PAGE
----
Four Greek or Scythian arrow heads
Group of four arrowheads
Massive bronze, lost wax casting production method
About 7th - 3rd century B.C.
(based on typology by Cleuziou, see literature below)
Four excellently preserved arrowheads. Three with triangular cross-section with circular opening for mounting, the fourth leaf-shaped.
Although such weapons were typically used by Scythians and are therefore commonly referred to as "scythian arrowheads", they were very popular among different tribes and cultures during the 1st millennium B.C. A reliable attribution to a specific tribe or culture, as well as a reliable dating can therefore only base on the discovery context and stratigraphic data, especially because weapons were commonly re-used in antiquity. After a battle was fought, the valuable metal weapons were collected on the battlefield by the victorious side and used again, sometimes for very long periods of time. Similar arrowheads were e.g. found in Athens, for details see the reference below.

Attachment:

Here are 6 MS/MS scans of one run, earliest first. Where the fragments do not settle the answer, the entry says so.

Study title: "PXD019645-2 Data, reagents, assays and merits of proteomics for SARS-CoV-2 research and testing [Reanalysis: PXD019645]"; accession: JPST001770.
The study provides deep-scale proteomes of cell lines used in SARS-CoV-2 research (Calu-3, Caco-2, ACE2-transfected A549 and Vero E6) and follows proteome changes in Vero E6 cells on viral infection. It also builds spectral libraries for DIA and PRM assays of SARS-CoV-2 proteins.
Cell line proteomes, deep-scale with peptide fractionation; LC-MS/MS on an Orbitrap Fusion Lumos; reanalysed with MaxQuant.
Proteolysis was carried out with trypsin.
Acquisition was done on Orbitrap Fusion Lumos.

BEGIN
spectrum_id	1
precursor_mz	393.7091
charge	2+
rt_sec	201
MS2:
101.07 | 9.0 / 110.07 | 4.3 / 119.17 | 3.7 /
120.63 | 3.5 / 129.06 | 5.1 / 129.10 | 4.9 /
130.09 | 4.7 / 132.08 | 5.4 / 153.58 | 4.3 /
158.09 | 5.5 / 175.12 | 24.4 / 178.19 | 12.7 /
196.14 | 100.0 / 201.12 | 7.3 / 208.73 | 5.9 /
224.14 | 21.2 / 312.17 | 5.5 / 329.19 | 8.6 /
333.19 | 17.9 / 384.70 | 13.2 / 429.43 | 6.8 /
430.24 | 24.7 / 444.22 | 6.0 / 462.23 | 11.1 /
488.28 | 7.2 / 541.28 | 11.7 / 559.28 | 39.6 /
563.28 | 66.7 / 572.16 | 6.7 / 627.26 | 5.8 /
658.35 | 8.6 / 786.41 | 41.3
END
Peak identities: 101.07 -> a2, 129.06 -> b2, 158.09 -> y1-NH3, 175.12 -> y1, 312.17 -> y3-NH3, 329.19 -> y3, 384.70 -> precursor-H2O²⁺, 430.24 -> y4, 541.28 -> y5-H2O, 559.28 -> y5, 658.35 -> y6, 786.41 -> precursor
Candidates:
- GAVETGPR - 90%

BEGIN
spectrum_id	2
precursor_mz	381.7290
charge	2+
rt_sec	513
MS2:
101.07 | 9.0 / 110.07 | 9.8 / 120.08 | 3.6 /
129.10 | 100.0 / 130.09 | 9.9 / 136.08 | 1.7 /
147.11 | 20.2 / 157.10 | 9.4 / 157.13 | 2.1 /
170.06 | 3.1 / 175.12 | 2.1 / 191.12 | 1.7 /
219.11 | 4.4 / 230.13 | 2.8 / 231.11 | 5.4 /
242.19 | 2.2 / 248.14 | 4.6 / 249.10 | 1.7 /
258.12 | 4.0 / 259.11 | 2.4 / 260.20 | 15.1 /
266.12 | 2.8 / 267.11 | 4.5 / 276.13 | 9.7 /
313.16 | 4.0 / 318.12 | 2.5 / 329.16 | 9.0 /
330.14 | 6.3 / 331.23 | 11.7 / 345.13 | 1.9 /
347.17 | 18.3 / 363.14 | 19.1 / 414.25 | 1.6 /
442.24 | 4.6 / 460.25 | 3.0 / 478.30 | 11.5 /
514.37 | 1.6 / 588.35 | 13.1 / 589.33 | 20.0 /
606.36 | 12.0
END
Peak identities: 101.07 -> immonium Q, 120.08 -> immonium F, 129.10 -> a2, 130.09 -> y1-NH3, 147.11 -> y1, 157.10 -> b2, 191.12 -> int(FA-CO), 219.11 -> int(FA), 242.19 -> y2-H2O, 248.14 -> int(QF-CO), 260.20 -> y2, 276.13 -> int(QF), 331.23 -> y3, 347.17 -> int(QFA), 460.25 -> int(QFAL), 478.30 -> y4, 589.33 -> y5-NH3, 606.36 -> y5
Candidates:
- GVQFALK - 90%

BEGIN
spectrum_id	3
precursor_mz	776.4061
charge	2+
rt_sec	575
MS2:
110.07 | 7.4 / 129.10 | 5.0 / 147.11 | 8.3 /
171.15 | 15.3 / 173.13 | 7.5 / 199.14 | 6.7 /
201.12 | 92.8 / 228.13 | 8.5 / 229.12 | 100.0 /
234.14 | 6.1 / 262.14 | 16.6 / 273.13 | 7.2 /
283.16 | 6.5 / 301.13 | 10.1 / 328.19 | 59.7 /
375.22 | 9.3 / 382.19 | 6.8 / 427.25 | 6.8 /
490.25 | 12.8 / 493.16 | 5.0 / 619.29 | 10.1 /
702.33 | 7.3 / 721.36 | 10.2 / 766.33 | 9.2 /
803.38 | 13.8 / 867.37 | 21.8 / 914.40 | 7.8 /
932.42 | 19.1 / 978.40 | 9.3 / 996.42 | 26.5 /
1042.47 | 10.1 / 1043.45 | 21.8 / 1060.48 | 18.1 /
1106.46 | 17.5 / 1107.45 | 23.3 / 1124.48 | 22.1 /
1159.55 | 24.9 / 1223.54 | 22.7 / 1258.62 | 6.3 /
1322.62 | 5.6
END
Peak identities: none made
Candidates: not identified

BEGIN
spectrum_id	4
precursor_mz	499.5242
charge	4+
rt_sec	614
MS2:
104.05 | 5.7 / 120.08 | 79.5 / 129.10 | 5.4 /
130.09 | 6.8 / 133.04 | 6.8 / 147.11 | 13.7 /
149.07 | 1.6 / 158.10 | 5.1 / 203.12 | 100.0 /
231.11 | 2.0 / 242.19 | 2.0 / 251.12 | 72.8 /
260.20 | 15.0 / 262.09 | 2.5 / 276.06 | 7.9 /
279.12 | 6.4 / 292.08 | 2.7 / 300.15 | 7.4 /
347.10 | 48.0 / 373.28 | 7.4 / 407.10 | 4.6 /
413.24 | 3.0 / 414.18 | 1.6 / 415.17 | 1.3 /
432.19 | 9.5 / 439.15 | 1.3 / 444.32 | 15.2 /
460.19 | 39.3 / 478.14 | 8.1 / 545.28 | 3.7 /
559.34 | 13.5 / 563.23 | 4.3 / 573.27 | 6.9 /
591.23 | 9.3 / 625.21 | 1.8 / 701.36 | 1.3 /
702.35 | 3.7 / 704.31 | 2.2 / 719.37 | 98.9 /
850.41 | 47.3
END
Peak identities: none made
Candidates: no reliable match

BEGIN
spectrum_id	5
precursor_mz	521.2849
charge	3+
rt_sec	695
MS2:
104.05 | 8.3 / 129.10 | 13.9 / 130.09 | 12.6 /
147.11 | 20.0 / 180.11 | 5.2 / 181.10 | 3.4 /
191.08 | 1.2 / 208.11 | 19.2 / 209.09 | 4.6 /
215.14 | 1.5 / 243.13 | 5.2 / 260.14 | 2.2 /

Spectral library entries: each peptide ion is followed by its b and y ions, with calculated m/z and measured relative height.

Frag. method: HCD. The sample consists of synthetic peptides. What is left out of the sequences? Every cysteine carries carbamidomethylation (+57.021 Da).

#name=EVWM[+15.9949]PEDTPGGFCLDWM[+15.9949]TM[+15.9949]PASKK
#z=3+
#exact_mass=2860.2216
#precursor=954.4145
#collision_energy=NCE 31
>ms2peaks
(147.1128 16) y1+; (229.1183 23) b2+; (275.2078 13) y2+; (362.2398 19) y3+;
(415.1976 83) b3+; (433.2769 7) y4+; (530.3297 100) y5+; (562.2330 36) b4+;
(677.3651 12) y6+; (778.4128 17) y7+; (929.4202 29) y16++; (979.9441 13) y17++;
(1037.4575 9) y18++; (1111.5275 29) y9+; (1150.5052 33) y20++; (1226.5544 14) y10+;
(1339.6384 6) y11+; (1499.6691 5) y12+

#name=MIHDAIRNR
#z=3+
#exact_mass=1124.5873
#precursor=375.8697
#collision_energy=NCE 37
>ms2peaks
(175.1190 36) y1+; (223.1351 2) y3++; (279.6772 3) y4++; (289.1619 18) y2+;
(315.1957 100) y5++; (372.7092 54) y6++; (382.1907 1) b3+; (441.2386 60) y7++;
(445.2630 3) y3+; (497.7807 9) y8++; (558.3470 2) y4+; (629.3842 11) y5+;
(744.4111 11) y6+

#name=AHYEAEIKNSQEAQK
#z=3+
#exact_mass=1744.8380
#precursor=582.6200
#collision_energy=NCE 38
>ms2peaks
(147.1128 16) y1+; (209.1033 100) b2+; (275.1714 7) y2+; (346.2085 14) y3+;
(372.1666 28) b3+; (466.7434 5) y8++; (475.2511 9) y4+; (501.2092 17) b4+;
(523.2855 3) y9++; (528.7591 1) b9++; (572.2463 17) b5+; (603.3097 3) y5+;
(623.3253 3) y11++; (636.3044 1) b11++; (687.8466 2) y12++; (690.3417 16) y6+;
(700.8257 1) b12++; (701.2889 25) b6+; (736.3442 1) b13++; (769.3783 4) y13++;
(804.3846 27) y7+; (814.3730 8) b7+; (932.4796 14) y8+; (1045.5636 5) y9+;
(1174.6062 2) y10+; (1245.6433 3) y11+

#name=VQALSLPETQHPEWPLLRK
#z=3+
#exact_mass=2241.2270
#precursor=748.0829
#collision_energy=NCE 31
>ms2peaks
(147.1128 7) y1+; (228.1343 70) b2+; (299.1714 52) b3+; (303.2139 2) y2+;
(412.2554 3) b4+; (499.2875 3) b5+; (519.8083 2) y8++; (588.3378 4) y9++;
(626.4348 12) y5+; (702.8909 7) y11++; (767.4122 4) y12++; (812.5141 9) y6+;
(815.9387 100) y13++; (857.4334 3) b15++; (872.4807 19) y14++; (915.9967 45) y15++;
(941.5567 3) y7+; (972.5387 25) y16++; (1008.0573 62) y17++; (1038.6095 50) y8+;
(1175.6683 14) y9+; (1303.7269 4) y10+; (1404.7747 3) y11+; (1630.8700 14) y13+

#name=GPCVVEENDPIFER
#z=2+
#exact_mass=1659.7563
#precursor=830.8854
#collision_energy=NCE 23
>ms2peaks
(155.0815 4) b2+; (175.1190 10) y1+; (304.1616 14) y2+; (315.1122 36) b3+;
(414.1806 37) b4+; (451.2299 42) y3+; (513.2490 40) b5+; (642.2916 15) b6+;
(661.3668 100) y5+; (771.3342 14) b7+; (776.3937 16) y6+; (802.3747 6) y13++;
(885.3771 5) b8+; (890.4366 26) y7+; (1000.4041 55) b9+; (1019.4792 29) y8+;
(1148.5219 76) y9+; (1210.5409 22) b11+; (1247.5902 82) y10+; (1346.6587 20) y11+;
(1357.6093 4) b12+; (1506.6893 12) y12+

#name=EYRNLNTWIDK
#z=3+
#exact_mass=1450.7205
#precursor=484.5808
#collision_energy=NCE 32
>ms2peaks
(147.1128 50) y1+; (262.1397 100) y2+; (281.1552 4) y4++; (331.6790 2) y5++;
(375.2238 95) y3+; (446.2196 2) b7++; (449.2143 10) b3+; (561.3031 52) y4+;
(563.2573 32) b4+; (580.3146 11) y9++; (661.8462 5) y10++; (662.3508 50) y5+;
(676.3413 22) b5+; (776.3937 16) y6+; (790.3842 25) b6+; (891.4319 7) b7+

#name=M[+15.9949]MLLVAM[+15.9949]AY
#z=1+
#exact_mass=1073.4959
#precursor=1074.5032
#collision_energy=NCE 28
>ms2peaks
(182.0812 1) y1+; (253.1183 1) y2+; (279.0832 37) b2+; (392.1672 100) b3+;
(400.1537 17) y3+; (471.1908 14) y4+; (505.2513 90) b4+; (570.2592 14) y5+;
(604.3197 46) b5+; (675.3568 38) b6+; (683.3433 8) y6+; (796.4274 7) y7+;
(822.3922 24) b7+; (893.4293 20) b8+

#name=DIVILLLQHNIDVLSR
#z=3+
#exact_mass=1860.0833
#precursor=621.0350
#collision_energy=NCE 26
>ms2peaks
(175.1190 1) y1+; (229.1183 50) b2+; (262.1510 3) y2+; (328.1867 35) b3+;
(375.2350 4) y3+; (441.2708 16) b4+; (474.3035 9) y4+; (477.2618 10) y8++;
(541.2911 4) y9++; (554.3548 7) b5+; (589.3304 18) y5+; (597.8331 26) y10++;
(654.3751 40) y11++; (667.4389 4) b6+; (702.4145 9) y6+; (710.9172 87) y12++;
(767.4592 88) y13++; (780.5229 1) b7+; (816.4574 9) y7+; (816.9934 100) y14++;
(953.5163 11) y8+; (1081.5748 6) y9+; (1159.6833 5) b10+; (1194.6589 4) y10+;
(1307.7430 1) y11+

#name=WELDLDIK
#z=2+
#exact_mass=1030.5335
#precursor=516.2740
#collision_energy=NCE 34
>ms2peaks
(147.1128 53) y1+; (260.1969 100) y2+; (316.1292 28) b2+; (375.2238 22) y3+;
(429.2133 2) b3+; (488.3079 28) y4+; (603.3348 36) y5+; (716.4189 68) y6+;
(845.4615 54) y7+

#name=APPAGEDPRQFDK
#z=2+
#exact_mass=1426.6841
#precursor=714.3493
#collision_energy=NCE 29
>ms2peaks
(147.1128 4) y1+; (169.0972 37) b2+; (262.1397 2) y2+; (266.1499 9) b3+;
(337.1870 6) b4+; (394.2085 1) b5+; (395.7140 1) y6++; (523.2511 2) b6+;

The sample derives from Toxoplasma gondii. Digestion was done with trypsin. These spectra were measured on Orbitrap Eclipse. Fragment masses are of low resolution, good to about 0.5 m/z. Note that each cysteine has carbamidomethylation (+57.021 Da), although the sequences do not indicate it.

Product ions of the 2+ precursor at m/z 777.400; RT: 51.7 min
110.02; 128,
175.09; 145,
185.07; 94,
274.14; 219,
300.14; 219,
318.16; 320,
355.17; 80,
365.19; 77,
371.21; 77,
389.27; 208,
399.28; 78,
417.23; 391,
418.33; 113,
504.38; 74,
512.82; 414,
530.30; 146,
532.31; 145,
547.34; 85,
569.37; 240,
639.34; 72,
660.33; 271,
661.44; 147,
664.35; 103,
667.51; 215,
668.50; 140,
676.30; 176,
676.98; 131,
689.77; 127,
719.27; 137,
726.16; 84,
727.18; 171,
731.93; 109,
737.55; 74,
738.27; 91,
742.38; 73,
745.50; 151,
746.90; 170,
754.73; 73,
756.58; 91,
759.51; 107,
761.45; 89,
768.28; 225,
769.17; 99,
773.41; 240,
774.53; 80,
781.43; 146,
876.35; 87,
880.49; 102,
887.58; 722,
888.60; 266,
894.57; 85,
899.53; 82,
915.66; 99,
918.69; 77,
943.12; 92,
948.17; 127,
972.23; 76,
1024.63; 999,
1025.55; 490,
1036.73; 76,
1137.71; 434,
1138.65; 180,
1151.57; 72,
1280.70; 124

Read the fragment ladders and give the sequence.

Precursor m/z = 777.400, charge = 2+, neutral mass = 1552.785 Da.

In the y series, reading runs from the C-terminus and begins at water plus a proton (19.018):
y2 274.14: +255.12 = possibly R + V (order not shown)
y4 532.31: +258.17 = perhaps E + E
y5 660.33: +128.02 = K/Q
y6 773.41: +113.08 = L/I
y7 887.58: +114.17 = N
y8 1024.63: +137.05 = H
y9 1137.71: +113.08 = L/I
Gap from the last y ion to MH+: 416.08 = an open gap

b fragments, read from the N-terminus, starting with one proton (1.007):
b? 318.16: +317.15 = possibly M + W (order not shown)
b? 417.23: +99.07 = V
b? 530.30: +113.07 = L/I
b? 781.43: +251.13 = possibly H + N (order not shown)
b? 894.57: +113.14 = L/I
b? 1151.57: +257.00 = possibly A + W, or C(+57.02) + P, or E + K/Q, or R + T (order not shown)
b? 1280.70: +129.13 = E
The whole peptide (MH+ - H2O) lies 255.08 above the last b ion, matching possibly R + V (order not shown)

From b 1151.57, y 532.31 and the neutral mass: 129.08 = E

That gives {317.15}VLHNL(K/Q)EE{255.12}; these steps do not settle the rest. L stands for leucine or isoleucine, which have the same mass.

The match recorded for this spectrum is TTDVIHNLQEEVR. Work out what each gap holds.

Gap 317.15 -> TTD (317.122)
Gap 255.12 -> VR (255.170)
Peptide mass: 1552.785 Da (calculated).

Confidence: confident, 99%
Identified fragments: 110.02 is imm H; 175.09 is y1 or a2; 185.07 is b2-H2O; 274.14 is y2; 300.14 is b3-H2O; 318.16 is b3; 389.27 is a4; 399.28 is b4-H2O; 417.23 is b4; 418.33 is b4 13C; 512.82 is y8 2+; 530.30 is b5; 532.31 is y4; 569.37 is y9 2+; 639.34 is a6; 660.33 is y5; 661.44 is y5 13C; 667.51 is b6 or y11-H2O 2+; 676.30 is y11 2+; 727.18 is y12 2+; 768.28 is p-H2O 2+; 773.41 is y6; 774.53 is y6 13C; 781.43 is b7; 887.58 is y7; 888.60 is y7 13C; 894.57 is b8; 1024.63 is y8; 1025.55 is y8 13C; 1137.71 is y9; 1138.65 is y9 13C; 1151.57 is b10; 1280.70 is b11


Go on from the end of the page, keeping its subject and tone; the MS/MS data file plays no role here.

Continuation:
Lengths 17 mm - 31 mm
Excellent condition, minimal wear or chips originating from the extensive use in antiquity. Stable metal, beautiful patina.
M. Comstock & C. Vermeule, Greek, Etruscan & Roman Bronzes in the Boston Museum of Fine Arts (Boston 1971) Nr. 597 - 600
S. Cleuziou, Les Pointes de Flèches „scythiques“ au Proche et Moyen Orient, in: J. Deshayes (Hg.) Le plateau iranien et l’Asie Centrale des origines à la conquête isla-mique. Leurs relations à la lumière des documents archéologiques (Paris 1977) 187-199
For an excellent and extensive discussion of so-called "skythian arrowheads" see the work by J. Pesonen, Die dreiflügeligen Pfeilspitzen vom Tell Halaf, Syrien. Untersuchungen zu den sog. skythischen Pfeilspitzen (Bern 2012) and the references therein.
Acquired by us 2018 in a British auction house. Ex British private collection from London area, acquired before 1980.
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